The Rape of the Sabine Women

Pietro Berrettini

Vatican Museums

The Sacchetti family commissioned this painting in the 1620s when Pietro da Cortona was just making his name in Roman circles. They thus became his first patrons and introduced him to the world of aristocratic commissions. During the first two decades of the century, Caravaggio's naturalistic style had been rivaled by the Carracci cousins' academic style of classicism. Each school had its own followers and some attempts had been made to bring the two together. The arrival of Pietro da Cortona, at the same time as Bernini erupted onto the scene as the preferred sculptor and architect of the Barberini pope Urban VIII, were together sufficient to transform art in Rome and to create a true Baroque style.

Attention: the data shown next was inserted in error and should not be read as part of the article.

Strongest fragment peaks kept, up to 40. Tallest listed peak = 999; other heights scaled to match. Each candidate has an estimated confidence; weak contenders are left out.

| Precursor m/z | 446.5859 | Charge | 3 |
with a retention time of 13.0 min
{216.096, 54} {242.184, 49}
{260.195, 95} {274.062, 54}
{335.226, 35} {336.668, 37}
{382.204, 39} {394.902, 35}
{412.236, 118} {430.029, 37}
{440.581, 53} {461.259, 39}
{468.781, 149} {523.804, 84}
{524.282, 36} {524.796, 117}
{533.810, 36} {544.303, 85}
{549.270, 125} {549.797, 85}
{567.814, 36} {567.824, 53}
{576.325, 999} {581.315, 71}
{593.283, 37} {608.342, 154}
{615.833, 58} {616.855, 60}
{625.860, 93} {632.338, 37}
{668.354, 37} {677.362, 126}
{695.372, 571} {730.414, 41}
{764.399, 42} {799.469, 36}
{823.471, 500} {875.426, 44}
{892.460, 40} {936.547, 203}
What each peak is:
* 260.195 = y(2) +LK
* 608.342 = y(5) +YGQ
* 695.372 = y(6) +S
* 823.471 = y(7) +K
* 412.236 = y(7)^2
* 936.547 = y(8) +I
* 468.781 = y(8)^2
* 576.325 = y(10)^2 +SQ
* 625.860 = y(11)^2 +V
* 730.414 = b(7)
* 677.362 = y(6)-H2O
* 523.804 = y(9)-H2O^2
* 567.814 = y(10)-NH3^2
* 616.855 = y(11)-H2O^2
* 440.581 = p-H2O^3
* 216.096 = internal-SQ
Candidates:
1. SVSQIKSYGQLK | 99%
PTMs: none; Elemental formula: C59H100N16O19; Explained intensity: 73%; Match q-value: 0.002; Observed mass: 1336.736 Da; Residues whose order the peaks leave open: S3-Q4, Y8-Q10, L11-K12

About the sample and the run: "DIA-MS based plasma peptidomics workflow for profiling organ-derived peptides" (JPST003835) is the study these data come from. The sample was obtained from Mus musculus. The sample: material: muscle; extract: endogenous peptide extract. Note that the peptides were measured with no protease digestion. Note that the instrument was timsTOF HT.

Pietro da Cortona's painting stands out for its open theatricality, lively gestures, richness of colour, and brushwork, as well as its diffused light. The Sabine women being lifted into the air deliberately derive from Bernini's works, such as Apollo and Daphne, as if to underline the bond between the two artists. There is little real violence in his treatment of this scene from Roman legend, merely a splendidly theatrical display of half-clothed bodies.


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